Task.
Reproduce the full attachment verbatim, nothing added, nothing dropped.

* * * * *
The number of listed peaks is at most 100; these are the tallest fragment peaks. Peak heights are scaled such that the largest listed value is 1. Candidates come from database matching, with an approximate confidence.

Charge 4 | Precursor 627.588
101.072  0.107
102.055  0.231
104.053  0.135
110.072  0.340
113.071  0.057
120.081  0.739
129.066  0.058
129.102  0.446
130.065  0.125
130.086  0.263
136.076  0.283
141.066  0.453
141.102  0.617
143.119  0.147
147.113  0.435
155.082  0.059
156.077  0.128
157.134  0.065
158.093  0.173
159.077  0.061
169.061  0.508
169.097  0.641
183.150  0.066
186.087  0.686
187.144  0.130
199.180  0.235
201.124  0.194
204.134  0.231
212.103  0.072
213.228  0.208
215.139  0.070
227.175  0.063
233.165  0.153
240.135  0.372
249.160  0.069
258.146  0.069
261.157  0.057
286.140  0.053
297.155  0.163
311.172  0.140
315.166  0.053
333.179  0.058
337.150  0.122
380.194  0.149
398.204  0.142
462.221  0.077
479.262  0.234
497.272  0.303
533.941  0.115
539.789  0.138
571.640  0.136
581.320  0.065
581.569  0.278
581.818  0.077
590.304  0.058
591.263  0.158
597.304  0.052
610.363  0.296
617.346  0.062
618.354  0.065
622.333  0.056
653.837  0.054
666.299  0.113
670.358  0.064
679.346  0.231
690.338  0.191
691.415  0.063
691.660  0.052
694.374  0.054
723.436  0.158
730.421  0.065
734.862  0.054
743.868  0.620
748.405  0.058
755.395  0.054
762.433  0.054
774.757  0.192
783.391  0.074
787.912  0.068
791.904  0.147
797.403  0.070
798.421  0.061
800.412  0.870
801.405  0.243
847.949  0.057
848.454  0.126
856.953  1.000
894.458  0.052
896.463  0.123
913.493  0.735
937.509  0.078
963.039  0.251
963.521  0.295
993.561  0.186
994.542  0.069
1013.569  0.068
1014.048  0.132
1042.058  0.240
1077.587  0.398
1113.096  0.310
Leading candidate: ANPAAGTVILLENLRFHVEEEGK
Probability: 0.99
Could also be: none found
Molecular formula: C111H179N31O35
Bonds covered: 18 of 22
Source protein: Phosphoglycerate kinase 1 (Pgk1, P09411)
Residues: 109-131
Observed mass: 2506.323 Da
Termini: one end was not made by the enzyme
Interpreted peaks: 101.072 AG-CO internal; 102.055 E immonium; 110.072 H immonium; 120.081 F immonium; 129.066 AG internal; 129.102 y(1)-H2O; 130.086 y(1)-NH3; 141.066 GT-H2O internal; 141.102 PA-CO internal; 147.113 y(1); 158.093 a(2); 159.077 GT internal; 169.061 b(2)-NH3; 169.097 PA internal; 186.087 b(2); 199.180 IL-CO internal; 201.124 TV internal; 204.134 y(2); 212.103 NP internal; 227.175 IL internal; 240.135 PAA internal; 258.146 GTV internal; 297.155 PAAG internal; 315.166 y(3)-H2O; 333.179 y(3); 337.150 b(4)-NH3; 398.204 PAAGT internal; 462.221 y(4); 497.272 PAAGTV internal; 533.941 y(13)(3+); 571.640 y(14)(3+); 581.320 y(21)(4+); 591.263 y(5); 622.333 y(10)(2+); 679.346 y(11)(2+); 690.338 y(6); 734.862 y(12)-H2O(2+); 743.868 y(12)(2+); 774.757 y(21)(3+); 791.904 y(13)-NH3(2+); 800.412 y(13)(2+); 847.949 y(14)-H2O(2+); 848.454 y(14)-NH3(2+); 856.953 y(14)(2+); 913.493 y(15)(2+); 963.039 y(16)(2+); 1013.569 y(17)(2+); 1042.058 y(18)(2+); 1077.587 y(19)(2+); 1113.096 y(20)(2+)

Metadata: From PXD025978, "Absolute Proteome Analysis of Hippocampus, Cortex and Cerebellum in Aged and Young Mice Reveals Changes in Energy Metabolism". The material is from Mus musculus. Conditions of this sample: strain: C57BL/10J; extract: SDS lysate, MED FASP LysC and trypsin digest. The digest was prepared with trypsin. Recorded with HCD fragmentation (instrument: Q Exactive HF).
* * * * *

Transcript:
The number of listed peaks is at most 100; these are the tallest fragment peaks. Peak heights are scaled such that the largest listed value is 1. Candidates come from database matching, with an approximate confidence.

Charge 4 | Precursor 627.588
101.072  0.107
102.055  0.231
104.053  0.135
110.072  0.340
113.071  0.057
120.081  0.739
129.066  0.058
129.102  0.446
130.065  0.125
130.086  0.263
136.076  0.283
141.066  0.453
141.102  0.617
143.119  0.147
147.113  0.435
155.082  0.059
156.077  0.128
157.134  0.065
158.093  0.173
159.077  0.061
169.061  0.508
169.097  0.641
183.150  0.066
186.087  0.686
187.144  0.130
199.180  0.235
201.124  0.194
204.134  0.231
212.103  0.072
213.228  0.208
215.139  0.070
227.175  0.063
233.165  0.153
240.135  0.372
249.160  0.069
258.146  0.069
261.157  0.057
286.140  0.053
297.155  0.163
311.172  0.140
315.166  0.053
333.179  0.058
337.150  0.122
380.194  0.149
398.204  0.142
462.221  0.077
479.262  0.234
497.272  0.303
533.941  0.115
539.789  0.138
571.640  0.136
581.320  0.065
581.569  0.278
581.818  0.077
590.304  0.058
591.263  0.158
597.304  0.052
610.363  0.296
617.346  0.062
618.354  0.065
622.333  0.056
653.837  0.054
666.299  0.113
670.358  0.064
679.346  0.231
690.338  0.191
691.415  0.063
691.660  0.052
694.374  0.054
723.436  0.158
730.421  0.065
734.862  0.054
743.868  0.620
748.405  0.058
755.395  0.054
762.433  0.054
774.757  0.192
783.391  0.074
787.912  0.068
791.904  0.147
797.403  0.070
798.421  0.061
800.412  0.870
801.405  0.243
847.949  0.057
848.454  0.126
856.953  1.000
894.458  0.052
896.463  0.123
913.493  0.735
937.509  0.078
963.039  0.251
963.521  0.295
993.561  0.186
994.542  0.069
1013.569  0.068
1014.048  0.132
1042.058  0.240
1077.587  0.398
1113.096  0.310
Leading candidate: ANPAAGTVILLENLRFHVEEEGK
Probability: 0.99
Could also be: none found
Molecular formula: C111H179N31O35
Bonds covered: 18 of 22
Source protein: Phosphoglycerate kinase 1 (Pgk1, P09411)
Residues: 109-131
Observed mass: 2506.323 Da
Termini: one end was not made by the enzyme
Interpreted peaks: 101.072 AG-CO internal; 102.055 E immonium; 110.072 H immonium; 120.081 F immonium; 129.066 AG internal; 129.102 y(1)-H2O; 130.086 y(1)-NH3; 141.066 GT-H2O internal; 141.102 PA-CO internal; 147.113 y(1); 158.093 a(2); 159.077 GT internal; 169.061 b(2)-NH3; 169.097 PA internal; 186.087 b(2); 199.180 IL-CO internal; 201.124 TV internal; 204.134 y(2); 212.103 NP internal; 227.175 IL internal; 240.135 PAA internal; 258.146 GTV internal; 297.155 PAAG internal; 315.166 y(3)-H2O; 333.179 y(3); 337.150 b(4)-NH3; 398.204 PAAGT internal; 462.221 y(4); 497.272 PAAGTV internal; 533.941 y(13)(3+); 571.640 y(14)(3+); 581.320 y(21)(4+); 591.263 y(5); 622.333 y(10)(2+); 679.346 y(11)(2+); 690.338 y(6); 734.862 y(12)-H2O(2+); 743.868 y(12)(2+); 774.757 y(21)(3+); 791.904 y(13)-NH3(2+); 800.412 y(13)(2+); 847.949 y(14)-H2O(2+); 848.454 y(14)-NH3(2+); 856.953 y(14)(2+); 913.493 y(15)(2+); 963.039 y(16)(2+); 1013.569 y(17)(2+); 1042.058 y(18)(2+); 1077.587 y(19)(2+); 1113.096 y(20)(2+)

Metadata: From PXD025978, "Absolute Proteome Analysis of Hippocampus, Cortex and Cerebellum in Aged and Young Mice Reveals Changes in Energy Metabolism". The material is from Mus musculus. Conditions of this sample: strain: C57BL/10J; extract: SDS lysate, MED FASP LysC and trypsin digest. The digest was prepared with trypsin. Recorded with HCD fragmentation (instrument: Q Exactive HF).